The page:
author = "Gardiner, {Tom A} and Paul Canning and Nuala Tipping and Archer, {Desmond B} and Stitt, {Alan W}",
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Abnormal Glycogen Storage by Retinal Neurons in Diabetes. / Gardiner, Tom A; Canning, Paul; Tipping, Nuala; Archer, Desmond B; Stitt, Alan W.

In: Investigative Opthalmology and Visual Science, Vol. 56, No. 13, 01.12.2015, p. 8008-18.

Research output: Contribution to journalArticle

TY - JOUR

T1 - Abnormal Glycogen Storage by Retinal Neurons in Diabetes

AU - Gardiner, Tom A

AU - Canning, Paul

AU - Tipping, Nuala

AU - Archer, Desmond B

AU - Stitt, Alan W

PY - 2015/12/1

Y1 - 2015/12/1

N2 - PURPOSE: It is widely held that neurons of the central nervous system do not store glycogen and that accumulation of the polysaccharide may cause neurodegeneration. Since primary neural injury occurs in diabetic retinopathy, we examined neuronal glycogen status in the retina of streptozotocin-induced diabetic and control rats.METHODS: Glycogen was localized in eyes of streptozotocin-induced diabetic and control rats using light microscopic histochemistry and electron microscopy, and correlated with immunohistochemical staining for glycogen phosphorylase and phosphorylated glycogen synthase (pGS).RESULTS: Electron microscopy of 2-month-old diabetic rats (n = 6) showed massive accumulations of glycogen in the perinuclear cytoplasm of many amacrine neurons. In 4-month-old diabetic rats (n = 11), quantification of glycogen-engorged amacrine cells showed a mean of 26 cells/mm of central retina (SD ± 5), compared to 0.5 (SD ± 0.2) in controls (n = 8). Immunohistochemical staining for glycogen phosphorylase revealed strong expression in amacrine and ganglion cells of control retina, and increased staining in cell processes of the inner plexiform layer in diabetic retina. In control retina, the inactive pGS was consistently sequestered within the cell nuclei of all retinal neurons and the retinal pigment epithelium (RPE), but in diabetics nuclear pGS was reduced or lost in all classes of retinal cell except the ganglion cells and cone photoreceptors.CONCLUSIONS: The present study identifies a large population of retinal neurons that normally utilize glycogen metabolism but show pathologic storage of the polysaccharide during uncontrolled diabetes.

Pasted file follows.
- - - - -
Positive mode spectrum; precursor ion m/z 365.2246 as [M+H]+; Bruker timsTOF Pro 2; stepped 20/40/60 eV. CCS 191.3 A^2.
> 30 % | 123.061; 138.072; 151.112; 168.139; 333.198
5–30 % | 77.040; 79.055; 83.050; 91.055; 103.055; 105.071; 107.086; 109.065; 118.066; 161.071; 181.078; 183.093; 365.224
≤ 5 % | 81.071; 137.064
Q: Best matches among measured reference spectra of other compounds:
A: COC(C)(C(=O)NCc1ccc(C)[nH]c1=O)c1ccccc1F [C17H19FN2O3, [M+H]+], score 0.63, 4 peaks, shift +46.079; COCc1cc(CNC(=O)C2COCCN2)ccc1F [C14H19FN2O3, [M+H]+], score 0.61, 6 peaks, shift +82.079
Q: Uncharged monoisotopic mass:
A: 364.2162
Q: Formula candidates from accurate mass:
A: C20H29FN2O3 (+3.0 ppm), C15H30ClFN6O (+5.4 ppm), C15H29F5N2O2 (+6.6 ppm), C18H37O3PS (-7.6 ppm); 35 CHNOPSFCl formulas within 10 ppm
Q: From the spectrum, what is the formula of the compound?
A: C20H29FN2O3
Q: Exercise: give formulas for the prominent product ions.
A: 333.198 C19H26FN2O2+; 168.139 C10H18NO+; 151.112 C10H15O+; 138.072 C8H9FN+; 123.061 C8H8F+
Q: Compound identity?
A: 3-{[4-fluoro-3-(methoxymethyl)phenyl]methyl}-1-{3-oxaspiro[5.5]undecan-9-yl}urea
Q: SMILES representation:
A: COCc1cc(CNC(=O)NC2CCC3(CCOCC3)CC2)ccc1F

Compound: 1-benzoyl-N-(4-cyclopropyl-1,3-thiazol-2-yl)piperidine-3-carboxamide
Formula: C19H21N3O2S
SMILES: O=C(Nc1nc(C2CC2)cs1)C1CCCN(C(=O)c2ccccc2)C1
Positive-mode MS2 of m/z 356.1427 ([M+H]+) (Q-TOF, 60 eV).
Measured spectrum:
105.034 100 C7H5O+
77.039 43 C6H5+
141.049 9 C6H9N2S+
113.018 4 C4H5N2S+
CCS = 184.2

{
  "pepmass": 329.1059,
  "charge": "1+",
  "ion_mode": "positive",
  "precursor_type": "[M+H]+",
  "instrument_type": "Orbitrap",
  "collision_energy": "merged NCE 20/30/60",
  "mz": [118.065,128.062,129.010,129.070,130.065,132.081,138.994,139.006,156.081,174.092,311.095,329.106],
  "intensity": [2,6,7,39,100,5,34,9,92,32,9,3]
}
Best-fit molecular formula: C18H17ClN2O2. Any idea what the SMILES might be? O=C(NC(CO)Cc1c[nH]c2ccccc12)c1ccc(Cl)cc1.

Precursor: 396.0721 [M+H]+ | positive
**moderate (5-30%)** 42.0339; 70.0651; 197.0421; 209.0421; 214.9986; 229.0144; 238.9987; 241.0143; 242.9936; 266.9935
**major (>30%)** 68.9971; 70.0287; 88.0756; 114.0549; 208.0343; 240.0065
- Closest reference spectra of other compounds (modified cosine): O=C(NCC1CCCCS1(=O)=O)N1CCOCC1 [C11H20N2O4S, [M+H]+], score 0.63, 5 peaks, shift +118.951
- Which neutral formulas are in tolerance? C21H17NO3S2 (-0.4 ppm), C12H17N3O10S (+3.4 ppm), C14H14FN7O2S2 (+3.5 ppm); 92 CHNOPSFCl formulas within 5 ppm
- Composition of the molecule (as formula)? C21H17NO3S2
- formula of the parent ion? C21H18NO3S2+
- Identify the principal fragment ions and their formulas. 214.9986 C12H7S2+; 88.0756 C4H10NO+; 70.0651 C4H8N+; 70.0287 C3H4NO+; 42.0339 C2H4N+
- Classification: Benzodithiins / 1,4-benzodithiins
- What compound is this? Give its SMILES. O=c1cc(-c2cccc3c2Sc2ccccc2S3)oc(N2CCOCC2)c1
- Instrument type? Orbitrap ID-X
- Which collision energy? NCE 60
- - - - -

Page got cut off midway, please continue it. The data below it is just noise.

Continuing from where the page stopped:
AB - PURPOSE: It is widely held that neurons of the central nervous system do not store glycogen and that accumulation of the polysaccharide may cause neurodegeneration. Since primary neural injury occurs in diabetic retinopathy, we examined neuronal glycogen status in the retina of streptozotocin-induced diabetic and control rats.METHODS: Glycogen was localized in eyes of streptozotocin-induced diabetic and control rats using light microscopic histochemistry and electron microscopy, and correlated with immunohistochemical staining for glycogen phosphorylase and phosphorylated glycogen synthase (pGS).RESULTS: Electron microscopy of 2-month-old diabetic rats (n = 6) showed massive accumulations of glycogen in the perinuclear cytoplasm of many amacrine neurons. In 4-month-old diabetic rats (n = 11), quantification of glycogen-engorged amacrine cells showed a mean of 26 cells/mm of central retina (SD ± 5), compared to 0.5 (SD ± 0.2) in controls (n = 8). Immunohistochemical staining for glycogen phosphorylase revealed strong expression in amacrine and ganglion cells of control retina, and increased staining in cell processes of the inner plexiform layer in diabetic retina. In control retina, the inactive pGS was consistently sequestered within the cell nuclei of all retinal neurons and the retinal pigment epithelium (RPE), but in diabetics nuclear pGS was reduced or lost in all classes of retinal cell except the ganglion cells and cone photoreceptors.CONCLUSIONS: The present study identifies a large population of retinal neurons that normally utilize glycogen metabolism but show pathologic storage of the polysaccharide during uncontrolled diabetes.